The Technology of Fiction : how to write great novels and short stories. | Damien Walter | Skillshare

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The Technology of Fiction : how to write great novels and short stories.

teacher avatar Damien Walter, Writer for The Guardian, BBC, Wired.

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Taught by industry leaders & working professionals
Topics include illustration, design, photography, and more

Watch this class and thousands more

Get unlimited access to every class
Taught by industry leaders & working professionals
Topics include illustration, design, photography, and more

Lessons in This Class

10 Lessons (1h 26m)
    • 1. Intro to the Technology of Fiction.

    • 2. Why is writing hard?

    • 3. Why is writing easy?

    • 4. The thematic genius of Iain M Banks - part 1

    • 5. The thematic genius of Iain M Banks - part 2

    • 6. The thematic genius of Iain M Banks - part 3

    • 7. How does M John Harrison enter a story? Part 1

    • 8. How does M John Harrison enter a story? Part 2

    • 9. The shattered realities of William Gibson

    • 10. Your turn to shatter reality.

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About This Class


Writing a truly fantastic novel, or a diamond sharp short story, is hard. Why?

To make anything worthwhile, from a gothic cathedral to an Apple iPhone, we have to master the use of many technologies. Not just physical technologies like carving stone, but mental technologies, like the maths that allows an engineer to make buildings that stand up.

Novels and stories are made of dozens or even hundreds of technologies. Forms of written fiction have evolved over centuries of time, and become more sophisticated and more complex as writers invent new and more powerful technologies of fiction. Great modern novelists like Haruki Murakami or Margaret Atwood write powerful novels using technologies they have mastered over decades.

The Technology of Fiction explores how to write great novels and short stories by looking in detail at how writers use each technology they have mastered. Every writer has a different toolkit, that they use in their own unique way.

Enjoy this series of talks by writer and teacher Damien Walter as he explores the "technology of fiction" by diving into the work of great writers.



“The sky above the port was the color of television, tuned to a dead channel.”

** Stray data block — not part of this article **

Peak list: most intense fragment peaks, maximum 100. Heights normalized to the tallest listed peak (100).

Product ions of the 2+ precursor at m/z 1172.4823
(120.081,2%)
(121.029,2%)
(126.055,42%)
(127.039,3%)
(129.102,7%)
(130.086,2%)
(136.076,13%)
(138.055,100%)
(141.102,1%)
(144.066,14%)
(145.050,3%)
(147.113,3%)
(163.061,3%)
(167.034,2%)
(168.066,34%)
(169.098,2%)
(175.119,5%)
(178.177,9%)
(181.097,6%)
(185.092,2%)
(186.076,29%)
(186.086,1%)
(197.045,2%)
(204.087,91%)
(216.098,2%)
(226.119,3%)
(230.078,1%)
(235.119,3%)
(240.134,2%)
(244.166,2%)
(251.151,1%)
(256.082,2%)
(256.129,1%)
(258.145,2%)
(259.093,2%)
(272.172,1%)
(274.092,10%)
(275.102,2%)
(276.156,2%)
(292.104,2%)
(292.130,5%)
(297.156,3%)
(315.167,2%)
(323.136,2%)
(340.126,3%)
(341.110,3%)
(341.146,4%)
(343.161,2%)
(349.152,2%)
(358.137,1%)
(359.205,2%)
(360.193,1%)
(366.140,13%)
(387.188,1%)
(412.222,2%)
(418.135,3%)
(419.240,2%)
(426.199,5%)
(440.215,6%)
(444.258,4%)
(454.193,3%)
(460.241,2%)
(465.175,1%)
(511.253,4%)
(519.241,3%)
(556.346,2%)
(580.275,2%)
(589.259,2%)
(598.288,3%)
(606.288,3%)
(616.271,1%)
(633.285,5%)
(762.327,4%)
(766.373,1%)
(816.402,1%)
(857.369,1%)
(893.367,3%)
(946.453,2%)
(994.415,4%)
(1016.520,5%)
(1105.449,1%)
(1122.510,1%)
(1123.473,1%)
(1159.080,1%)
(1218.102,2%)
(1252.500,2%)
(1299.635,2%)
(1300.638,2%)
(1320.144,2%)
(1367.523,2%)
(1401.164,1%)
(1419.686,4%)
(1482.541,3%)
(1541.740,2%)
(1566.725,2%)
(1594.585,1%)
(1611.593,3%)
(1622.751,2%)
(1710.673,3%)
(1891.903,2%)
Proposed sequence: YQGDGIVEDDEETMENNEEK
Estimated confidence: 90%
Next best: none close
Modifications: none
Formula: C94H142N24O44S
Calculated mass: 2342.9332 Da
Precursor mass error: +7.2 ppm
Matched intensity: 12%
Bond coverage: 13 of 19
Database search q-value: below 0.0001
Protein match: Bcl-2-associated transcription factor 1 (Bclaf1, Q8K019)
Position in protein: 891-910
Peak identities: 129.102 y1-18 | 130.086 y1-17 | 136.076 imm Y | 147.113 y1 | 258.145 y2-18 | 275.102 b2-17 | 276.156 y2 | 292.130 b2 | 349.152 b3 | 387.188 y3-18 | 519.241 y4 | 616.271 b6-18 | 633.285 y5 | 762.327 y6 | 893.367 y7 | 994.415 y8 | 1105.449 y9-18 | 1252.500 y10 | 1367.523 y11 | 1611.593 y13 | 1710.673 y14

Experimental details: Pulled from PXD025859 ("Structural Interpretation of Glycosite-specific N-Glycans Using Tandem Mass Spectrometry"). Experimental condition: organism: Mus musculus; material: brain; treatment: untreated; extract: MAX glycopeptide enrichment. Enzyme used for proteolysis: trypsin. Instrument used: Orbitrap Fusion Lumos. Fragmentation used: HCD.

Through the most famous opening line in science fiction history, a generation of readers have entered the imagined reality of the Sprawl. Conceived in a series of short stories (later collected as Burning Chrome) and introduced to a mass audience in the 1984 novel Neuromancer, William Gibson’s dark future dystopia remains, almost 40 years later, one of the most convincing science fiction visions ever created.

“…the real strength of Gibson’s writing is not in the fantasy it conjures, but the reality it constructs, and then shatters.”

Today’s most famous scifi worlds are created on the cinema screen, or in the virtual realities of video games. There’s a genuine irony that, while Gibson partly created our ideas of cyberspace and virtual reality, the world of the Sprawl has remained a stubbornly linguistic universe. A place we enter through printed words on the page, thanks only to the visionary inventiveness - and technical mastery - of Gibson’s writing.

Count Zero, the second novel in the Sprawl trilogy, opens with a virtuoso display of fiction writing skills, that in just 2700 words, combine all Gibson’s key strengths as a writer. In that space Gibson kills and then resurrects his central character, and summons on the page the intoxicating cyberpunk vision for which he is famed. But the real strength of Gibson’s writing is not in the fantasy it conjures, but the reality it constructs, and then shatters.

Turner is a corporate mercenary, blown to pieces, quite literally, on an unspecified mission in Istanbul. Because he has a good contract, Turner is painstakingly rebuilt, with body parts bought on the open market. It’s the contrast of such elements that makes Gibson’s writing so haunting - his poetic genius of conjuring the unreal imagery of a man remade from purchased body parts, but only after the detail of a contract negotiation has established mundane reality.

Turner’s death is narrated in three terse sentences, opening with the stark pronoun “they”, that condense the mercenary’s mission into a set of snatched images. His resurrection is explicated in three paragraphs, an idealised, hyperreal mid-West American childhood of “coffee and Wheaties” that Turner awakes from into “tropical green and sunlight that hurt his eyes” and a surgeon we know only as the Dutchman.

The narrative continues to telescope inward, from sentence, to paragraph, to page length descriptions that immerse the reader ever deeper into the reality Gibson’s words weave. We follow the resurrected Turner into a Buddhist “bardo” state, held between life and death in symbolic environment of international airports, until “a vast chunk of memory detached itself from a blank bowl of airport sky” and sends Turner to Mexico.